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Four-year effects of exercise on fatigue and physical activity in patients with cancer

Overview of attention for article published in BMC Medicine, June 2018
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About this Attention Score

  • In the top 5% of all research outputs scored by Altmetric
  • High Attention Score compared to outputs of the same age (96th percentile)

Mentioned by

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132 tweeters

Citations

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7 Dimensions

Readers on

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87 Mendeley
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Title
Four-year effects of exercise on fatigue and physical activity in patients with cancer
Published in
BMC Medicine, June 2018
DOI 10.1186/s12916-018-1075-x
Pubmed ID
Authors

Lenja Witlox, Anouk E. Hiensch, Miranda J. Velthuis, Charlotte N. Steins Bisschop, Maartje Los, Frans L. G. Erdkamp, Haiko J. Bloemendal, Marlies Verhaar, Daan ten Bokkel Huinink, Elsken van der Wall, Petra H. M. Peeters, Anne M. May

Abstract

In the earlier randomized controlled Physical Activity during Cancer Treatment (PACT) study, we found beneficial effects of an 18-week supervised exercise program on fatigue in patients with newly diagnosed breast or colon cancer undergoing adjuvant treatment. The present study assessed long-term effects of the exercise program on levels of fatigue and physical activity 4 years after participation in the PACT study. The original study was a two-armed, multicenter randomized controlled trial comparing an 18-week supervised exercise program to usual care among 204 breast cancer patients and 33 colon cancer patients undergoing adjuvant treatment. Of the 237 PACT participants, 197 participants were eligible and approached to participate in the 4-year post-baseline measurements, and 128 patients responded. We assessed fatigue and physical activity levels at 4 years post-baseline and compared this to levels at baseline, post-intervention (18 weeks post-baseline), and at 36 weeks post-baseline. Intention-to-treat mixed linear effects model analyses showed that cancer patients in the intervention group reported significantly higher moderate-to-vigorous total physical activity levels (141.46 min/week (95% confidence interval (CI) 1.31, 281.61, effect size (ES) = 0.22) after 4 years compared to the usual care group. Furthermore, cancer patients in the intervention group tended to experience less physical fatigue at 4 years post-baseline compared to the usual care group (- 1.13, 95% CI -2.45, 0.20, ES = 0.22), although the result was not statistically significant. Patients with breast or colon cancer who participated in the 18-week exercise intervention showed significant higher levels of moderate-to-vigorous total physical activity levels and a tendency towards lower physical fatigue levels 4 years post-baseline. Our result indicate that exercising during chemotherapy is a promising strategy for minimizing treatment-related side effects, both short and long term. Current Controlled Trials ISRCTN43801571 , Dutch Trial Register NTR2138 . Trial registered on 9 December 2009.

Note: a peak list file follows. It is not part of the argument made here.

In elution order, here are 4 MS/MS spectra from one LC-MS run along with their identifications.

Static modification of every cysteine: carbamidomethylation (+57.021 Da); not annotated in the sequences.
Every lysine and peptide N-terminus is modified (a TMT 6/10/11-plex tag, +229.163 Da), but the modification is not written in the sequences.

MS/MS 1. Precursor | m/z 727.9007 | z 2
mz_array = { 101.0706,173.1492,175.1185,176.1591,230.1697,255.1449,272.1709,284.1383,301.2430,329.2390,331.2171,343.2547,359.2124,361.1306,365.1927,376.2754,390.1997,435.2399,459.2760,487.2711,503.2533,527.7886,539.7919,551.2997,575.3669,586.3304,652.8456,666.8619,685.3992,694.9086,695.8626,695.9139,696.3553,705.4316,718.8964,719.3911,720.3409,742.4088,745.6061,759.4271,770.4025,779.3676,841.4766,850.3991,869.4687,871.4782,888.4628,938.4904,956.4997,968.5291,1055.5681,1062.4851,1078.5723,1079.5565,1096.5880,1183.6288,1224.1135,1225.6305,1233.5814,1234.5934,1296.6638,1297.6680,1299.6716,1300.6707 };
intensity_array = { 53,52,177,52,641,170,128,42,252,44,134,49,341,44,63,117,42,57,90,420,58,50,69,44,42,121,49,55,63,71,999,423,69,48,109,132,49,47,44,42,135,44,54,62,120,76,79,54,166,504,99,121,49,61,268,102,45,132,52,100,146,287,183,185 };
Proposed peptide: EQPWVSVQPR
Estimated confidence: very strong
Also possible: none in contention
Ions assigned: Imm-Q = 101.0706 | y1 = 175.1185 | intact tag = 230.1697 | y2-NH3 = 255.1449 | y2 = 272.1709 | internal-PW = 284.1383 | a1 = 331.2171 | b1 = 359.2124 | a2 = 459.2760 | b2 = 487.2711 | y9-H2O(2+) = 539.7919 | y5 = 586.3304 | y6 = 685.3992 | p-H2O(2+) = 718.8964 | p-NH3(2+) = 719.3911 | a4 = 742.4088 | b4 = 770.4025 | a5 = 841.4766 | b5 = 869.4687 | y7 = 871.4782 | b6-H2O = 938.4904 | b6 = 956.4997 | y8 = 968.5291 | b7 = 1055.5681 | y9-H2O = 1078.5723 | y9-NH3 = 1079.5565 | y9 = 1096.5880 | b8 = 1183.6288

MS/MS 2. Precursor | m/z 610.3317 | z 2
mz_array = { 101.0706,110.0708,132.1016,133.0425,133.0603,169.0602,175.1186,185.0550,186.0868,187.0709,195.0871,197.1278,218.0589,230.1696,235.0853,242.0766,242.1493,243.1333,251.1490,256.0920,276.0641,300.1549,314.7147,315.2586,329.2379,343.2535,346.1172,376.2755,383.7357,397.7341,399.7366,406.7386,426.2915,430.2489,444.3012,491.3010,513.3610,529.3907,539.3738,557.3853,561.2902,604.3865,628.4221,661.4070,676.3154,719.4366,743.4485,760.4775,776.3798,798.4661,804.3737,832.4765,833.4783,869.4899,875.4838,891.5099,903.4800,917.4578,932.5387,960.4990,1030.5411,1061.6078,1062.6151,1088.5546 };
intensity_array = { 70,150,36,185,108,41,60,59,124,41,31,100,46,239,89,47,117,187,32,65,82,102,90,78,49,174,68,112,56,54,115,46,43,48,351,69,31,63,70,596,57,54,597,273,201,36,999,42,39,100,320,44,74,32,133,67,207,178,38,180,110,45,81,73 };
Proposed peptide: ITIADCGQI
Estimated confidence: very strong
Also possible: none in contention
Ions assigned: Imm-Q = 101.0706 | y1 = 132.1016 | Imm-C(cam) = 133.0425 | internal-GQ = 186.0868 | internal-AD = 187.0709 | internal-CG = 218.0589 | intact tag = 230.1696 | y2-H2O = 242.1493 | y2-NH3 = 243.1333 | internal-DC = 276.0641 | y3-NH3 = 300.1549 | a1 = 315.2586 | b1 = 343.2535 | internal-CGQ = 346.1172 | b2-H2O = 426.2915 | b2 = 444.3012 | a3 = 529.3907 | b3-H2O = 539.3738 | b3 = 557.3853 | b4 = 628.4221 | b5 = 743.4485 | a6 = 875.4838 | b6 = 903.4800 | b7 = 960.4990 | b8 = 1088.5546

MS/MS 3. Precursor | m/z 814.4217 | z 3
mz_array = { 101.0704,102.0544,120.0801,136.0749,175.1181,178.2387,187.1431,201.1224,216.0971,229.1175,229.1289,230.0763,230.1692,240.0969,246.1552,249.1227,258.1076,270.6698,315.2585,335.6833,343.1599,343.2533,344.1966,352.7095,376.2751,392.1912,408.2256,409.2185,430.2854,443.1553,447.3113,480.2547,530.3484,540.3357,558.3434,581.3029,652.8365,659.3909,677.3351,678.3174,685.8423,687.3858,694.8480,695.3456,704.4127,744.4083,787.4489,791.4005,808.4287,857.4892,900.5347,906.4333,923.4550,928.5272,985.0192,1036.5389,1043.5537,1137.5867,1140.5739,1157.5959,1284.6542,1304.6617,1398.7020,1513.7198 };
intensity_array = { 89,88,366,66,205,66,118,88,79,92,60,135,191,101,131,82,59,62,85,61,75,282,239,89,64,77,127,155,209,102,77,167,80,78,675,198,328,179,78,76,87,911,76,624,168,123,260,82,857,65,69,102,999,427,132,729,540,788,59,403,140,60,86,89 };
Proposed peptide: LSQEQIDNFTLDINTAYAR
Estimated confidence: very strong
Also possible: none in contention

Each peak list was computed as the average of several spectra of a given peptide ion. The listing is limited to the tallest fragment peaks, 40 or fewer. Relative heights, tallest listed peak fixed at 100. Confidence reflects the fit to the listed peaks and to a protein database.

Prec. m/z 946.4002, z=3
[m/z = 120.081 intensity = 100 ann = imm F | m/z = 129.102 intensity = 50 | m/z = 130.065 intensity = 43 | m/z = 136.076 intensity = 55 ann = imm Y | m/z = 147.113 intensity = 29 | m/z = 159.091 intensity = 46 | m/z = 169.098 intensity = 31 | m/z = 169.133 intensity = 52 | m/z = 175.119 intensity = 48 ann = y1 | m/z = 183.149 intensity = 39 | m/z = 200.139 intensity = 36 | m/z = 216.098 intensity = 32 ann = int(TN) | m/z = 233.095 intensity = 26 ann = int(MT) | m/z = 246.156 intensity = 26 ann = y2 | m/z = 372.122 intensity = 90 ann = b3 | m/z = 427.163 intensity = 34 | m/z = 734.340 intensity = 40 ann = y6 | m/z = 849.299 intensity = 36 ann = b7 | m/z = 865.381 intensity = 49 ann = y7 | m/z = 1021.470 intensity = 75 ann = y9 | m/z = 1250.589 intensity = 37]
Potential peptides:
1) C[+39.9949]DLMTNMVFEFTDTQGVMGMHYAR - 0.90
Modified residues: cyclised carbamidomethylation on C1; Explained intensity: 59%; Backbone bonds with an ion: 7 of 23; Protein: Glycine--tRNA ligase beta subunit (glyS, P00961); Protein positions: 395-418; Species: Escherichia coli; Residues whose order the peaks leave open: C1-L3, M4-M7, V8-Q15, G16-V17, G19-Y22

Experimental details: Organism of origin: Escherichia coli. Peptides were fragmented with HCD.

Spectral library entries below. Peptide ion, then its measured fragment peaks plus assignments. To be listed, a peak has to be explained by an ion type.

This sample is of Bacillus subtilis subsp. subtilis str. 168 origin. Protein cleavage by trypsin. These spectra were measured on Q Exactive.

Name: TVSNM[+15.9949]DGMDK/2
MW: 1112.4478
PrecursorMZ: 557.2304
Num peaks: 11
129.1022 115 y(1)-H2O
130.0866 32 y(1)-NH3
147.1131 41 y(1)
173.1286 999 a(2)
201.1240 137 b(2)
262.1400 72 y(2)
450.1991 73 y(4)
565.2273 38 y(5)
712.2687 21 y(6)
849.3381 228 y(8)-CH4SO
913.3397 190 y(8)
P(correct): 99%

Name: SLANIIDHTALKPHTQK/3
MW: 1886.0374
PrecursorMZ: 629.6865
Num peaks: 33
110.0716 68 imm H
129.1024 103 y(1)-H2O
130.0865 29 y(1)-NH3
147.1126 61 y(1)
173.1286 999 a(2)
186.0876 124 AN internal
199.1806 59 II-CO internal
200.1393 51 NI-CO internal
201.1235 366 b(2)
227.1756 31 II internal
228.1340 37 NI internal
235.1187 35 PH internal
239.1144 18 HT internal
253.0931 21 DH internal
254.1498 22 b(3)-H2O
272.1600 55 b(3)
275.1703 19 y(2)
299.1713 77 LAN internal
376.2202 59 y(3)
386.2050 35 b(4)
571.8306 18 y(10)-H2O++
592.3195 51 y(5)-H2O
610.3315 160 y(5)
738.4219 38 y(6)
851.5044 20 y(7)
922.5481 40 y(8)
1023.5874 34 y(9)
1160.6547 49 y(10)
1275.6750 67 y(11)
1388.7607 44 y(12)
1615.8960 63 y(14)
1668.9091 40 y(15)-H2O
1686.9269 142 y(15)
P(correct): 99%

Twitter Demographics

The data shown below were collected from the profiles of 132 tweeters who shared this research output. Click here to find out more about how the information was compiled.

Mendeley readers

The data shown below were compiled from readership statistics for 87 Mendeley readers of this research output. Click here to see the associated Mendeley record.

Geographical breakdown

Country Count As %
Unknown 87 100%

Demographic breakdown

Readers by professional status Count As %
Student > Bachelor 17 20%
Student > Master 13 15%
Student > Ph. D. Student 13 15%
Student > Doctoral Student 8 9%
Researcher 6 7%
Other 13 15%
Unknown 17 20%
Readers by discipline Count As %
Nursing and Health Professions 23 26%
Medicine and Dentistry 17 20%
Sports and Recreations 16 18%
Agricultural and Biological Sciences 2 2%
Biochemistry, Genetics and Molecular Biology 2 2%
Other 4 5%
Unknown 23 26%

Attention Score in Context

This research output has an Altmetric Attention Score of 88. This is our high-level measure of the quality and quantity of online attention that it has received. This Attention Score, as well as the ranking and number of research outputs shown below, was calculated when the research output was last mentioned on 16 October 2018.
All research outputs
#207,684
of 14,321,429 outputs
Outputs from BMC Medicine
#185
of 2,232 outputs
Outputs of similar age
#8,362
of 276,307 outputs
Outputs of similar age from BMC Medicine
#1
of 1 outputs
Altmetric has tracked 14,321,429 research outputs across all sources so far. Compared to these this one has done particularly well and is in the 98th percentile: it's in the top 5% of all research outputs ever tracked by Altmetric.
So far Altmetric has tracked 2,232 research outputs from this source. They typically receive a lot more attention than average, with a mean Attention Score of 36.4. This one has done particularly well, scoring higher than 91% of its peers.
Older research outputs will score higher simply because they've had more time to accumulate mentions. To account for age we can compare this Altmetric Attention Score to the 276,307 tracked outputs that were published within six weeks on either side of this one in any source. This one has done particularly well, scoring higher than 96% of its contemporaries.
We're also able to compare this research output to 1 others from the same source and published within six weeks on either side of this one. This one has scored higher than all of them